Gastrointestinal side-effects result from orlistat’s mode of action and consist of flatulence, faecal incontinence, oily spotting, urge, steatorrhoea and abdominal cramps but are only likely to occur if high-fat meals (>20 g fat/meal) are consumed. The absorption of fat-soluble vitamins (A, D, E and K) is reduced by orlistat, but while they do not fall into the deficiency range, it has been suggested that vitamin supplementation should be given to those on orlistat for an extended period of time. When fat-soluble vitamins are supplied such as vitamin D, they should be ingested 2 h prior to the ingestion of orlistat. While more liquid stools may help the many constipated elders, they can cause faecal incontinence particularly as the elderly are more likely to have impaired internal and external sphincter function. The analysis of an older subpopulation of a 2-year randomised study in the primary care setting found that orlistat was just as effective in adults aged 65 years and older as in younger adults [111,112]. Also, the gastrointestinal side-effects were not different in older than in younger subjects [112].

Older people often take large numbers of drugs, some of which may be associated with weight gain and are best avoided or substituted for those that are weight neutral. The drugs that may cause weight gain with their alternatives are mentioned in table 2. Specifically in the management of diabetes, sulfonylureas, meglitines, thiazolidinediones and insulin induce weight gain, while acarbose (α-glucosidase inhibitor), metformin and gliptins (dipeptidyl peptidase-4 (DPP-4) inhibitors) are weight neutral (table 3) [113,114]. Glucagon-like peptide-1 (GLP-1) receptor agonists decrease body weight by 2.9% (95% confidence interval 2.2–3.63) in a meta-analysis of 25 studies. In patients without diabetes (3 trials) weight losses were 3.2 (2.1–4.3) kg and in patients with diabetes 2.8 (2.3–3.4) kg [115]. As is the case for orlistat, no data are available for the elderly.

Table 2

Medication resulting in weight gain and their potential alternatives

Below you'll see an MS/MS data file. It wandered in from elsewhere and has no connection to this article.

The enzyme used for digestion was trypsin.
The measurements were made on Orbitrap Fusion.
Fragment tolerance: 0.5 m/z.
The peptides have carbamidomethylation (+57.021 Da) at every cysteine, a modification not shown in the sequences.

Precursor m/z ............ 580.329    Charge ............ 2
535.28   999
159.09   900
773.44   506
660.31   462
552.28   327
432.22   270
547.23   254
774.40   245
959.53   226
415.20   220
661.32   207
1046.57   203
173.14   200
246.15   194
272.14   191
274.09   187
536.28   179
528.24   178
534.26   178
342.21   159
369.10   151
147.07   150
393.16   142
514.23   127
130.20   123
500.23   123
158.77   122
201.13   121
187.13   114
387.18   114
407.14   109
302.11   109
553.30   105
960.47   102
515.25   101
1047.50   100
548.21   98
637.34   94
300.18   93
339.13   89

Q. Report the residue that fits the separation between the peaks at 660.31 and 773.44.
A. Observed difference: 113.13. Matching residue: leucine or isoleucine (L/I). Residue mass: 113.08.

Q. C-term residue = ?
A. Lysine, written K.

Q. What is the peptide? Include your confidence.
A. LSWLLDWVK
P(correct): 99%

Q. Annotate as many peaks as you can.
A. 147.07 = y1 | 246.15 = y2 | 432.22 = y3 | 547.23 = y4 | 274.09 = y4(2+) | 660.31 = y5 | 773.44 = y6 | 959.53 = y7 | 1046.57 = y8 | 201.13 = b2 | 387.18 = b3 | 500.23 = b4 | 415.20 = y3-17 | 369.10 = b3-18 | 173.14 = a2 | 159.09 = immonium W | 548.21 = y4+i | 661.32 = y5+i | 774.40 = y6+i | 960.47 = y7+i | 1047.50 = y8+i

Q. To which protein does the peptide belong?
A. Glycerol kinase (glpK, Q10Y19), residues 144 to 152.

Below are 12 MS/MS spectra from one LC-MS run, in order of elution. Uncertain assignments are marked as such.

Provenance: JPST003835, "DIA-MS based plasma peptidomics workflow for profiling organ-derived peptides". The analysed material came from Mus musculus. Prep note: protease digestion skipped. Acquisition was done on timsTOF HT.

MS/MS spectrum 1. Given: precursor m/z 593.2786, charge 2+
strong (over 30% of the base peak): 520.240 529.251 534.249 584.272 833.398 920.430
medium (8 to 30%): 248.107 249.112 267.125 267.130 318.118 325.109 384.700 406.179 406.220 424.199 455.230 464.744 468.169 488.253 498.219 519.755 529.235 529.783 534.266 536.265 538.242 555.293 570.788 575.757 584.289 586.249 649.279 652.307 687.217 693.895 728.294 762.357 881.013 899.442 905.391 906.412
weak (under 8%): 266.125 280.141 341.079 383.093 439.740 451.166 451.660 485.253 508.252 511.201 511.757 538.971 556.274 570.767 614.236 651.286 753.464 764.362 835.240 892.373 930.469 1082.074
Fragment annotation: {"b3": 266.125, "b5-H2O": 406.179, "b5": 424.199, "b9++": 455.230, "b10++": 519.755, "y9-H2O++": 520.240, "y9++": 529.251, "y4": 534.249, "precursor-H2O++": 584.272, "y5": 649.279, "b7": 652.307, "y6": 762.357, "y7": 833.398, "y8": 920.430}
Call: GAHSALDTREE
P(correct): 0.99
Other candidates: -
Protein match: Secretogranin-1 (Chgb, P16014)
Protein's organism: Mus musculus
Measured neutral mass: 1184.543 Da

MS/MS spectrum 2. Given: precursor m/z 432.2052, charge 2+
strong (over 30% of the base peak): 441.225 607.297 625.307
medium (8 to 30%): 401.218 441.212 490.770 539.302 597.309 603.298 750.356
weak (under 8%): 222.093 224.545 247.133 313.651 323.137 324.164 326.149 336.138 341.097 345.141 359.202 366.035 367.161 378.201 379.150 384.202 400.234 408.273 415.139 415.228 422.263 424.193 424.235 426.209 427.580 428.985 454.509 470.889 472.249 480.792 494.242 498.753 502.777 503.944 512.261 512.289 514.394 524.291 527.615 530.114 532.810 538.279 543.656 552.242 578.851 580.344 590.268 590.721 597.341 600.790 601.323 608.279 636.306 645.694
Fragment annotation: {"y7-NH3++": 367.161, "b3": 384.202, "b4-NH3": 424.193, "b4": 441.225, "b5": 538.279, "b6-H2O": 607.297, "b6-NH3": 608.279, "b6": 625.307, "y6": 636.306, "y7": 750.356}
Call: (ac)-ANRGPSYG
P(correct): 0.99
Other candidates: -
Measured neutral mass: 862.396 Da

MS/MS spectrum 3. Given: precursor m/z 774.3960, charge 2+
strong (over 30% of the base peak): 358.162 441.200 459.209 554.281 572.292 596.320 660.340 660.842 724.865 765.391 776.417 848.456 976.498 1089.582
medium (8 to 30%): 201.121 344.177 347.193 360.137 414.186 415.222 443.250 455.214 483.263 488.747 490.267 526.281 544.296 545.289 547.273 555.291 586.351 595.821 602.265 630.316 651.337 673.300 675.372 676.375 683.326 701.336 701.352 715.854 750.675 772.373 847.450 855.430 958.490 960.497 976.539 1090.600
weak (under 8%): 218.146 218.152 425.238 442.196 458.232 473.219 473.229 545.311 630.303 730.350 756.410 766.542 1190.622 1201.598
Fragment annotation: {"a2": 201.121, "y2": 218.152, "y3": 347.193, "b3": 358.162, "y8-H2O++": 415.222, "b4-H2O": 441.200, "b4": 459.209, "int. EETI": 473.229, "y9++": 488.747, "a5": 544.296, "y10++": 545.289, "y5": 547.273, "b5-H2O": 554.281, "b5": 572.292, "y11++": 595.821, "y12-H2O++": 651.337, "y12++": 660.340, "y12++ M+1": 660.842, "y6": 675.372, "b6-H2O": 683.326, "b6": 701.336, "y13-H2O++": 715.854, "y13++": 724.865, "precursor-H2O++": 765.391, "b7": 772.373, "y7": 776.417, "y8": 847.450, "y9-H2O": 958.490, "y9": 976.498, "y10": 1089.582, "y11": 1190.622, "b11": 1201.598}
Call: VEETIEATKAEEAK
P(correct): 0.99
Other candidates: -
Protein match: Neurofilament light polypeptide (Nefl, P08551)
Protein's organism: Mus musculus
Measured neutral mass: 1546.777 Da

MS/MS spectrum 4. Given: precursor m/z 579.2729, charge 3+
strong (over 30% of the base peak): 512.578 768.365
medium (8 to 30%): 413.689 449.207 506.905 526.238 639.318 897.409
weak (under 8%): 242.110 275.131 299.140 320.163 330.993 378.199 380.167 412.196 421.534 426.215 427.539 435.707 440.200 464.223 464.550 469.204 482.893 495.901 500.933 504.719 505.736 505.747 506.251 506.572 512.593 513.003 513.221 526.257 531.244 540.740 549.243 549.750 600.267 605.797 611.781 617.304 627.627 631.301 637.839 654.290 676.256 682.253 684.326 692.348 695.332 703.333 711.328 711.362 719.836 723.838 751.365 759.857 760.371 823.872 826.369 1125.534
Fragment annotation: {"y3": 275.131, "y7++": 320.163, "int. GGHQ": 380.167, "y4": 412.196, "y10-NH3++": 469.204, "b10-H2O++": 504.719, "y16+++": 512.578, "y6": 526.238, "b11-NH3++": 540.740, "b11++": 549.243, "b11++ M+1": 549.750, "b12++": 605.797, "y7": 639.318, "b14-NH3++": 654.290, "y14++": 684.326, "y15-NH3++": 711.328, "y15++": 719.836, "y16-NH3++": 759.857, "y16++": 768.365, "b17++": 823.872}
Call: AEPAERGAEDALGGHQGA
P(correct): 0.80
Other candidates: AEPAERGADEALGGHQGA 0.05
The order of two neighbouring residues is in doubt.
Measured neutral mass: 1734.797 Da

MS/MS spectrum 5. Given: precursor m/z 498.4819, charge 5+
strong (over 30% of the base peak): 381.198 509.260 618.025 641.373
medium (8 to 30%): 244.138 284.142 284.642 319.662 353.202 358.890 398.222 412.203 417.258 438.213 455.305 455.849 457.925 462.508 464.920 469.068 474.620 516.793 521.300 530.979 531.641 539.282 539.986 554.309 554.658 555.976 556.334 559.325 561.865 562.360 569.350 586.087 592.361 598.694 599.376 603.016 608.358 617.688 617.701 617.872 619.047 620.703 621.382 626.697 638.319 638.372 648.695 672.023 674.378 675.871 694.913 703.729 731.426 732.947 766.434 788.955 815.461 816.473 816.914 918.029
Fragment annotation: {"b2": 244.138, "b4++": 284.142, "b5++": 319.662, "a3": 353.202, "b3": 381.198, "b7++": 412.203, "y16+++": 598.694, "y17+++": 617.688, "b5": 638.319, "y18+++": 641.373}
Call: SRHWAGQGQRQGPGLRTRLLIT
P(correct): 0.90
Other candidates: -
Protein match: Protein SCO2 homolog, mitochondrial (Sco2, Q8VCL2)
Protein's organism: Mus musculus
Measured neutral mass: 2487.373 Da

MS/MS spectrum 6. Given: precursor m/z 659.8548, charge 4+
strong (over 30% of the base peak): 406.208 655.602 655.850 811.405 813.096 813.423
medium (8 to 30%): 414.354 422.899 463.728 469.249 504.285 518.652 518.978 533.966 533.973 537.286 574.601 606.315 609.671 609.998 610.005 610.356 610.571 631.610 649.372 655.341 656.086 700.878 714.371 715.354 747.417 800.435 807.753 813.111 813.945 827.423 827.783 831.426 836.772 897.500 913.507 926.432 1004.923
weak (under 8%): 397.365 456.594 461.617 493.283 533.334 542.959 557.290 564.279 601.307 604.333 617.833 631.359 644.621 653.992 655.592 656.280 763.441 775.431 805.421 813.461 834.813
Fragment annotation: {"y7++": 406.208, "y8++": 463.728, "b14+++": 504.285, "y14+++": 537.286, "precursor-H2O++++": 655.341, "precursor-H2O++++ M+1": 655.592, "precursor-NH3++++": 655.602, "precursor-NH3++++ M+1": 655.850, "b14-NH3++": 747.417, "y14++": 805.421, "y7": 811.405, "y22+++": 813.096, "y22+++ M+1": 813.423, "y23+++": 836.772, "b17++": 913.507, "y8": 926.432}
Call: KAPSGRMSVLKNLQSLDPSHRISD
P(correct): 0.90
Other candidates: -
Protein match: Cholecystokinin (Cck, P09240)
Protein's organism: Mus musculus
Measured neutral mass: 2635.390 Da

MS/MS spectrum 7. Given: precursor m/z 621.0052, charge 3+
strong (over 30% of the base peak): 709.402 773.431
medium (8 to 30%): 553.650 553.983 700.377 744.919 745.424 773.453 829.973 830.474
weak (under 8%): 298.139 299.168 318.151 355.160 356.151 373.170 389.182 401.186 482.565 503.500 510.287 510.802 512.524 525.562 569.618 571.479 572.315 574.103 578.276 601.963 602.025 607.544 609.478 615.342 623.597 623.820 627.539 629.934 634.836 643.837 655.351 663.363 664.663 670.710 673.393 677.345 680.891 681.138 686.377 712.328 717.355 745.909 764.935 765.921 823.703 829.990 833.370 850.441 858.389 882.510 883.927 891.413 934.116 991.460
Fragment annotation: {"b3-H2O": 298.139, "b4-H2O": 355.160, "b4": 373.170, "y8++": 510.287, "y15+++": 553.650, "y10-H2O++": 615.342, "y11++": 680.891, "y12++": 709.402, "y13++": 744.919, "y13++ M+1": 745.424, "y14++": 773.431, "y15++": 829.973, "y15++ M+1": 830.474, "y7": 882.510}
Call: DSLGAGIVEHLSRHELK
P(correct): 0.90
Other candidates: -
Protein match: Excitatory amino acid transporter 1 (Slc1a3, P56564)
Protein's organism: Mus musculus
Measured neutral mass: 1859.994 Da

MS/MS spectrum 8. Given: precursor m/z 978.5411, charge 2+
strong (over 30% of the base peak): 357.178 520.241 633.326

Table 3

Treatment for type 2 diabetes: mechanism of action and effects on glucose metabolism and body weight [113–115]

– Orlistat, a lipase inhibitor, is the only currently licensed anti-obesity drug recommended for use, but outcome data in the elderly are lacking

– Many drugs used to treat diabetes cause weight gain, weight neutral alternatives are acarbose, metformin and DPP-4 inhibitors; weight reduction is achieved by GLP-1 receptor agonists

– Identifying, and finding alternatives to, drugs that can cause weight gain in the elderly is important.

Bariatric Surgery

Bariatric surgery is indicated for subjects with severe obesity, and most guidelines suggest these include patients with a BMI ≥ 40 kg/m2 or a BMI ≥ 35 kg/m2 with co-morbidity such as cardiorespiratory disease, diabetes, sleep apnoea and severe osteo-arthritis, which are expected to improve by surgically induced weight loss. A more recent position statement from the International Federation of Diabetes suggests that a lower BMI threshold (>30 kg/m2) should be set for those with type 2 diabetes.

A number of case-controlled and cohort studies as well as a small number of randomised trials have shown that bariatric surgery reduces mortality (from cancer in women, cardiovascular disease and diabetes) and improves quality of life [116,117]. Several different types of procedures are performed (Roux-en-Y gastric bypass, sleeve gastrectomy, adjustable gastric banding as well as biliopancreatic diversion with or without duodenal switch) but there are few data to guide selection of procedure for any individual, least of all in the elderly.